The Legacy Continues.

Beloved and respected Alumni Jackson served three terms as the major Southern city’s (1974–82 and 1990–94). He was born on March 23, 1938, in the city of Dallas, Texas. Jackson’s father was a Baptist minister and his mother a collegiate French professor. After excelling in high school, he entered Morehouse College through a special-entry
program. Jackson received a bachelor’s degree in political science and history from Morehouse in 1956.

Soon thereafter, he attempted law school but was forced to drop out. Later, Jackson regained his focus and enrolled in North Carolina Central University School of Law. He received
a J.D. degree in 1964 and found work as an attorney for the National Labor Relations Board in Atlanta. Jackson was a member of the Democratic Party. He made his first attempt
at an elective office in 1968 by running for the U.S. Senate.

Although Jackson was unsuccessful, he caught the publics eye by gaining the office of Atlanta’s vice mayor in 1969. His runoff victory in 1973 over the white incumbent under whom he had served as vice mayor was widely seen as a turning point for the “New South.” Atlanta’s population was nearly 50 percent black back then. However, a high population does not magically grant any ethnic group access to a local power structure.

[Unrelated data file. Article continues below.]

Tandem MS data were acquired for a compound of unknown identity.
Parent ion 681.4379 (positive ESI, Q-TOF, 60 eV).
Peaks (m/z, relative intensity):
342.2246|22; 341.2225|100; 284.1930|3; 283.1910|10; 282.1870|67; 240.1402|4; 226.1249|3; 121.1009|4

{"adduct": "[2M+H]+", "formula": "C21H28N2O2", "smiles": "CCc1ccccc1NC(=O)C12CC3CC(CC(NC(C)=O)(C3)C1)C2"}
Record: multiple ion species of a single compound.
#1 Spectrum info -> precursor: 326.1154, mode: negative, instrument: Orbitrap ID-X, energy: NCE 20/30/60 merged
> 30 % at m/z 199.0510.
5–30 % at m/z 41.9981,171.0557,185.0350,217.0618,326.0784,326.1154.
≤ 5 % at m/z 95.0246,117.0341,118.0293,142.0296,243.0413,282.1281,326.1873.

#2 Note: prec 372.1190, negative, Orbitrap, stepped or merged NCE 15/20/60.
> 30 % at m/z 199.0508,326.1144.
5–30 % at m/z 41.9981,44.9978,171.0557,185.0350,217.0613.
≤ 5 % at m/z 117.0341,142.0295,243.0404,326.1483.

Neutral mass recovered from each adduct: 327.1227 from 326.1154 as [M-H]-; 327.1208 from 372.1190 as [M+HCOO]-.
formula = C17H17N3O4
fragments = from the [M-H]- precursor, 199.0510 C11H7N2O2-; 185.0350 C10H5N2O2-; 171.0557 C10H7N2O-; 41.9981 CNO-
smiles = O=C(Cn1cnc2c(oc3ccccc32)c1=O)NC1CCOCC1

Jackson implemented an affirmative action program to ensure that minorities shared in the prosperity of the expanding city through municipal contracts. One of his major achievements was overseeing the expansion of Hartsfield Atlanta International Airport. The landmark became a major transportation hub, “ahead of schedule and under budget,” Jackson said. (It was renamed Hartsfield-Jackson Atlanta International Airport after his death.)

He reformed the police force and worked to maintain calm when the city was terrorized by a string of child murders. After Jackson’s reelection in 1977, he was barred from a third consecutive term. Instead, he subsequently supported the successful candidacy of Andrew Young. Jackson then worked as a municipal bond attorney while staying active in the political realm of Atlanta.

In his third bid for the mayoralty, he was swept into office with nearly 80 percent of the vote. Jackson also credits himself with bringing the 1996 Olympic Summer Games to Atlanta. Ill health led to his decision against seeking a further term, and he returned to the bond business, founding his own firm.

Jackson passed on June 23, 2003, in Arlington, Virginia.